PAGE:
Thursday, July 1, 2010

Antony and Cleopatra

My review of Antony and Cleopatra at Bard on the Beach.

Jennifer Lines and Andrew Wheeler play the titular lovers in the Bard on the Beach production of Antony and Cleopatra.


By Andrea Warner

It begins with a pillow fight. One of the most historically and politically important, passionate, and mercurial affairs of all time — that of doomed lovers Mark Antony and Queen Cleopatra — opens with a pillow fight: an all-limp, no-bang beginning ominously foreshadowing the next three hours.

Curiously dull but undeniably well-acted sums up the season’s second offering from Bard on the Beach. There’s a reason the tragedy Antony and Cleopatra is one of Shakespeare’s least-staged works. It explores a dense period of complicated political maneuverings that threatens to overshadow — and then ruthlessly overtake — its titular lovers. The play is made up of two competing storylines, and our heroes lose. Badly.

The action begins in the middle of an historically accurate maelstrom. Julius Caesar has been assassinated and Rome is now ruled by an uneasy triumvirate consisting of Mark Antony (Andrew Wheeler), Caesar’s adopted nephew Octavian (Haig Sutherland), and Marcus Lepidus (Allan Morgan). In addition to this intrigue, Antony finds himself distracted by Caesar’s former lover, the beguiling Egyptian queen, Cleopatra (Jennifer Lines).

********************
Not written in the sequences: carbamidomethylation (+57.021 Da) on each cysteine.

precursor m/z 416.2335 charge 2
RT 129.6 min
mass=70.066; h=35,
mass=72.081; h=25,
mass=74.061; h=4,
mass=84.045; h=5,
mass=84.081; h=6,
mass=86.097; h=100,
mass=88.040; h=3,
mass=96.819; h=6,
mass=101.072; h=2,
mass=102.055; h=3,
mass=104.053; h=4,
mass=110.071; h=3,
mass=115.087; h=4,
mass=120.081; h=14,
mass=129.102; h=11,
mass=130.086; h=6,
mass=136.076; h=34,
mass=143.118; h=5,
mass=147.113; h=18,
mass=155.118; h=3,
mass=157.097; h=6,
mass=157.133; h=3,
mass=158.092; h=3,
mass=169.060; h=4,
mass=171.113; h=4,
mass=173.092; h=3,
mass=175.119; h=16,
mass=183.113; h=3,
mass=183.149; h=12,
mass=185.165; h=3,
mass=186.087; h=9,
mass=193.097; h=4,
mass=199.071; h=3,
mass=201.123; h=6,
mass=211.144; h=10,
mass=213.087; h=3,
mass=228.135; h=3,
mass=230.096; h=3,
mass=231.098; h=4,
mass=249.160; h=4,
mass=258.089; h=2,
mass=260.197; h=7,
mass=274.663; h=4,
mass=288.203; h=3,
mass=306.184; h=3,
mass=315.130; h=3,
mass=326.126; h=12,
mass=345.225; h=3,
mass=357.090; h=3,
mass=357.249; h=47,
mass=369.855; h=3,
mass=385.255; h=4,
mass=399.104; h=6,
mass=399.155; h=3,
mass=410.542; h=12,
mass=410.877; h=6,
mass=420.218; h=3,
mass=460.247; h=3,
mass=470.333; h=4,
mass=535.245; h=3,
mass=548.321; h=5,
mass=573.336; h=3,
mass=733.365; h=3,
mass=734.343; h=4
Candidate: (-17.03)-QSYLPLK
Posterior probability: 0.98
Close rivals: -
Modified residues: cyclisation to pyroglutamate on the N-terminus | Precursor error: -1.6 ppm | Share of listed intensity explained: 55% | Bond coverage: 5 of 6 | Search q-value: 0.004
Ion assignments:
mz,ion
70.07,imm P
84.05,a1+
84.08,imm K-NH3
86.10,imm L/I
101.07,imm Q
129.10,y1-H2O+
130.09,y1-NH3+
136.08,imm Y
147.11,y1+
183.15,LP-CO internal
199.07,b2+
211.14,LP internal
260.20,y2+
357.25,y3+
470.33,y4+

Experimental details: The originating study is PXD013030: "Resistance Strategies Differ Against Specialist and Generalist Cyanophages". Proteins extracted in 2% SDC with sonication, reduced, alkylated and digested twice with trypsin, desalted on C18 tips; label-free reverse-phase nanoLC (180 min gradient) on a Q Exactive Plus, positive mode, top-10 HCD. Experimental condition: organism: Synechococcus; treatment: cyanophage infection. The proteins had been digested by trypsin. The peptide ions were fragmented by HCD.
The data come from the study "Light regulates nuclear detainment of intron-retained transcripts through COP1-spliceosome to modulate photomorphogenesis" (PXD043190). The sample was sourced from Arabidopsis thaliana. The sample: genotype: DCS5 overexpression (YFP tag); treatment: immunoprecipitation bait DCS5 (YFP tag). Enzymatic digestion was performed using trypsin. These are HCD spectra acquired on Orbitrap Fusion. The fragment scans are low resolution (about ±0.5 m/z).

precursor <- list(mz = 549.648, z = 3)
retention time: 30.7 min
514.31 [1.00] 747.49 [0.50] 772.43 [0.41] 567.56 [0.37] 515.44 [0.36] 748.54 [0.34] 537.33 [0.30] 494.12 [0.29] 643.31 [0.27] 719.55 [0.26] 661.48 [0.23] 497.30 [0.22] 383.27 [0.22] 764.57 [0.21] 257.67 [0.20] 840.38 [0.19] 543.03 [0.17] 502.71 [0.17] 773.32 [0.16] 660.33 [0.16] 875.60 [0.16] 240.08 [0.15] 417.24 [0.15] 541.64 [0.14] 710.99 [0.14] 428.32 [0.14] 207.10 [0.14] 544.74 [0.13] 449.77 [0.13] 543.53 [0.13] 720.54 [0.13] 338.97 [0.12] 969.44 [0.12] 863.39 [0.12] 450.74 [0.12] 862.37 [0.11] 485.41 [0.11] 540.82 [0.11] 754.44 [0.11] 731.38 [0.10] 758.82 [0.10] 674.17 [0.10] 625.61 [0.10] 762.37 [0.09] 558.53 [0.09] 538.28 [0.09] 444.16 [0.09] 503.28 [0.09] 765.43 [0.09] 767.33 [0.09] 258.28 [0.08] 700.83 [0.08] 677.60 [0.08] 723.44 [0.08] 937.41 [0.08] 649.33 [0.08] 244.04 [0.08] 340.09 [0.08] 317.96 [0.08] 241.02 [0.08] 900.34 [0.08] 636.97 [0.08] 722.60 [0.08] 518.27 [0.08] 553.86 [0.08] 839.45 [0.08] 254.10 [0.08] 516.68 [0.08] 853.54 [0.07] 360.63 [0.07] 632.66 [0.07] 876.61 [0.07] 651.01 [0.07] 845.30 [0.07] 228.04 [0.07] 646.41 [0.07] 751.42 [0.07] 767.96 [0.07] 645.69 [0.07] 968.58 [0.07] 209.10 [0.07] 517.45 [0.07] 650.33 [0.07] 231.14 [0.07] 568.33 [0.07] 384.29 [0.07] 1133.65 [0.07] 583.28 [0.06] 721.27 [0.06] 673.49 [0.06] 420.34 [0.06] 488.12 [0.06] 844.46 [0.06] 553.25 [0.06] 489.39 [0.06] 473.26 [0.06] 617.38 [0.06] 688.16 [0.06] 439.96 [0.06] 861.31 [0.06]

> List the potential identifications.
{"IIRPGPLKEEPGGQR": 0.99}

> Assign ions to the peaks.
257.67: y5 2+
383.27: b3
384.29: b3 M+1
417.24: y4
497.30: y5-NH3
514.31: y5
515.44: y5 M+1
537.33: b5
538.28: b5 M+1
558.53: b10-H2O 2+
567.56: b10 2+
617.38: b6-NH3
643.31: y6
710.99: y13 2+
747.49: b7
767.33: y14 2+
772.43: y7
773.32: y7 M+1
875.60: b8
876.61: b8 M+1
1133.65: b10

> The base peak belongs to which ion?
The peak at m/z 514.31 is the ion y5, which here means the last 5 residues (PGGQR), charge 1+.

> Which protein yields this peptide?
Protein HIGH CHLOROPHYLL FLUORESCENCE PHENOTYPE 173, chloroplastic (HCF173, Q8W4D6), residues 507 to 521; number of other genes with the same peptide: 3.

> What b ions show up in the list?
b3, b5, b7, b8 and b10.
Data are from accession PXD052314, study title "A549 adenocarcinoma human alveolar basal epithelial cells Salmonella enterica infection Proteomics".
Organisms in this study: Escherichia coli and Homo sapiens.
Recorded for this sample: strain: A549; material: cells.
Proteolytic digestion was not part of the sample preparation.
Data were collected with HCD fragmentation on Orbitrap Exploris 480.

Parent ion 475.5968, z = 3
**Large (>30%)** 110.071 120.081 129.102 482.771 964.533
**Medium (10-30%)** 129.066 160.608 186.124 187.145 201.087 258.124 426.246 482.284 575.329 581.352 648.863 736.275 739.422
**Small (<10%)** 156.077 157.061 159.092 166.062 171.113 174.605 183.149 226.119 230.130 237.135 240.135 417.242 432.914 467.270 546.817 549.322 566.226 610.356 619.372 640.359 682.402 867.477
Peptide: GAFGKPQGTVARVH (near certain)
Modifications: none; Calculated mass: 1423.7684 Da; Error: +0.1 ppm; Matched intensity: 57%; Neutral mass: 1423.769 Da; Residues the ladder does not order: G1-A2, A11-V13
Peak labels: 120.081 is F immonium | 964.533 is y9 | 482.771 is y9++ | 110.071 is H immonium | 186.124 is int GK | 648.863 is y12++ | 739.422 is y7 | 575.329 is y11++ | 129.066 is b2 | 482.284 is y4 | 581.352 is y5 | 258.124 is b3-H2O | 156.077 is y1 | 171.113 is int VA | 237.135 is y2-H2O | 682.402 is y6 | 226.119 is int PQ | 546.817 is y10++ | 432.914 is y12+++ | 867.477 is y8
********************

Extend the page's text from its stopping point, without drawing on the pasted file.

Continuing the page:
Political machinations, misunderstandings, and epic battles ensue, and Antony proves he’s ruled by his hubris and his libido. Defeated by Octavian (who has now taken the name of Caesar), the lovers famously commit suicide to avoid capture: Cleopatra by clutching a venomous snake to her breast, Antony by falling on his sword.

The historical record here is messy and complicated enough, even without dramatic flourishes. The play’s most obvious challenge is that the action occurs offstage and is later explained in momentum-killing expository monologues. But actor-turned-director Scott Bellis’s vision for his two main characters is the production’s most baffling derailment. Antony and Cleopatra are, by turns, love-sick, petulant, and childish (they could be prototypes for Chuck and Blair’s spoiled shenanigans on Gossip Girl). We never fully glimpse any of the steely determination implicit in Egyptian royalty or a Roman warrior.

That Cleopatra comes off as merely manipulative rather than cunning is no fault of Lines, who’s reliably devoted to infusing every line and every stare with nuance and emotion. Wheeler’s Antony feels rudderless, but again, through no fault of the actor’s, who does his best to be commanding in the face of every infantile, moony moment.

Despite fine performances, there’s no passion or intensity on display. Antony and Cleopatra are meant to be wild forces at work. Here, they giddily collide without much impact.

Antony and Cleopatra runs to Sept. 24 on the Mainstage of Bard on the Beach in Vanier Park, 8pm. Tickets $18.75-$38 from 604-739-0559 and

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